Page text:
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Bridge and the Ballad
of Beppo the Bear
By John "Bridge" Martin
Ed Burroughs wrote a tale about "The Mucker," Billy Byrne,
Who met a hobo name of Bridge while living his "Return,"
When Billy finally found true love the two took separate roads,
As Bridge continued wanderin' with poetry and odes.
Yes Bridge was fond of rhymin' lines to occupy his
And they were often focused on the love he hoped he'd find.
He didn't know her name back then but in his mind he'd see
The one whom he, poetically, called sweet Penelope.
He found the name "Out There Somewhere" amidst a hobo
And caught a vision of a lass who'd make her heart his home,
Somehow he thought he'd find her in the sweet and sunny south
With buds of roses in her hair and kisses on her mouth.
But when he finally came across the one who was so
She wore a soft checked cap instead of flowers in her hair,
Her form was hid by clothing that a chauffeur might have worn,
And yet her essence sparkled as a sunny summer morn.
He quickly saw that essence though she’d tried to keep
By dressing in the fashion of The Oskaloosa Kid.
And once she teamed with Bridge they worked in unison to thwart
The dangers posed by lewdish “fellows of the baser sort.”
And after going through a time of peril, stress and
He won the right to look into her eyes and call her dear,
But that's another story, and it's one most folks have read,
As Bridge and Abigail hung onto life, though good as dead,
So after great adventures that were often hit and miss,
The story finally ended with a love-fulfilling kiss.
Though Burroughs didn't tell us all the whens and wheres and hows,
We're pretty sure that Bridge and Abigail recited vows.
And then, a merry saraband and blissful honeymoon,
Perhaps where breakers gently kiss a sandy Blue Lagoon.
And afterward more wedded bliss in, oh, let's call it Oakdale,
Where they'd sometime reflected on the past and all its travail.
And Bridge would happ'ly entertain his sweet and loving
With his own rhymes about the roads they'd traveled in their life.
And now we see them sitting in the garden's wicker chairs,
As Bridge reads her a poem he's written 'bout a friend of theirs:
He didn't understand us; he didn't seem to care,
But we, said Bridge, survived because of Beppo -- yes, that bear.
We'll prob'ly never really know just how there came to be
This dancing bear who entertained the townsfolk for a fee.
Its trainer was a wanderin' man who fought and killed
A fitting definition of "A Man without a Soul,"
But he was good to Giova, the daughter by his side,
And he was good to Beppo (any less was suicide).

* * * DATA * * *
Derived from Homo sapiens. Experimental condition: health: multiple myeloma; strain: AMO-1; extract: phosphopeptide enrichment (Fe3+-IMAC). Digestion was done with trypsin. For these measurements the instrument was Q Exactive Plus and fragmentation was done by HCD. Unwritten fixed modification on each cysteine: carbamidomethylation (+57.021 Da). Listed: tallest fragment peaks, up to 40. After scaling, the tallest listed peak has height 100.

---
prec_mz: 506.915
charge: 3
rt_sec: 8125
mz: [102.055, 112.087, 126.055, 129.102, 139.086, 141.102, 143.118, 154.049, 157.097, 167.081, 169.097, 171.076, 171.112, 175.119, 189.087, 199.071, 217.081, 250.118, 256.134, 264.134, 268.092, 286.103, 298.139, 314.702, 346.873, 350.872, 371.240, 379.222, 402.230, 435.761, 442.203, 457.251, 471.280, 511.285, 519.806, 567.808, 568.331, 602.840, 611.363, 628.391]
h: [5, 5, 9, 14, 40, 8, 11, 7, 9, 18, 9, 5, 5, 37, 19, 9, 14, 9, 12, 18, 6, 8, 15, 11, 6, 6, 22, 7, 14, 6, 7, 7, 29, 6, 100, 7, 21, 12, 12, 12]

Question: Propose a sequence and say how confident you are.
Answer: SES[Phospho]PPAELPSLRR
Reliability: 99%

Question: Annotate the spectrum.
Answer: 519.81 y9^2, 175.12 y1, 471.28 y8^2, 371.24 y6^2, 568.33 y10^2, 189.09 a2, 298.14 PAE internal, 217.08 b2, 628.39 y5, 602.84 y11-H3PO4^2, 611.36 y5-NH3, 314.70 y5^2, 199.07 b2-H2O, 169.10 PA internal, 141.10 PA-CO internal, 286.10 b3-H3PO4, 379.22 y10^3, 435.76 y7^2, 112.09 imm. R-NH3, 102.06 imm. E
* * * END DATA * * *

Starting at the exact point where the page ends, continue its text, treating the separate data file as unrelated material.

But in this strange relationship the bear was forced
A simple entertainer for a paying crowd to see;
Bring on the bear, the people'd shout, so we can watch a trick,
They'd laugh and make that clapping noise as Beppo did his schtick.
Giova kept the bear content with nightly treks to town
To raid the cans of garbage that were easy to be found
Where it would scavenge sustenance to keep its hunger damped
And then she'd lead it back to where the family was encamped.
But dad was not a healthy man and subject to the fits,
Which often would possess him and becloud his very wits;
One stormy night while scavenging a vacant dwelling place,
A deadly seizure knocked him flat -- he'd run his final race.
The bear had no instructions, but 'twas something made
To guard the silent body in its own primeval way.
We hid out in another room, and heard its grunts and gait,
As Beppo, in the hallways, was the master of our fate.
Giova found the both them and brought her dad's remains
Out to the woods as Beppo walked along while dragging chains.
Next day we happened on them, and we learned the truth at last,
That Beppo was a big brown bear on which our fate was cast.
Though leery of the beast our group continued on its
From those who sought to do us wrong, perhaps that very night.
And weary of our run we found an old abandoned mill
And slept within -- but, stealthily they came to make their kill.
At once they jumped upon us, wielding blows and kicks
But 'cross the room the bear broke loose: Charge of the fright brigade.
"That Beppo, he go mad," resounded Giova's sharp cry:
“He kill ever'one, for Beppo, he got evil-eye!”
Well, evil eye he may have had, but something made
Not after us but only for the ones who sought our woe.
He flattened Dirty Eddie, who was kicking me when down,
And struck Columbus Blackie when he had you on the ground.
Just who that bear'd of turned on next is now a mystery,
For cops showed up and quickly brought an end to the melee;
Two shots were fired and Beppo dropped; his end was quick and clean,
What once was terror on four legs was now ursine serene.
The roundup of the suspects was achieved efficiently,
The only sounds now heard were voices of authority.
But next to Bridge and Abigail beneath the stars above,
Giova sobbed, "He ver' bad bear...but all I have to love."
Bridge read his poem to Abigail then slipped it in
And tried his best to never mind the thickness in his throat.
And life went on and both enjoyed the mem'ries they would share,
Of intrigue, love and danger, thanks to Beppo – yes, that bear.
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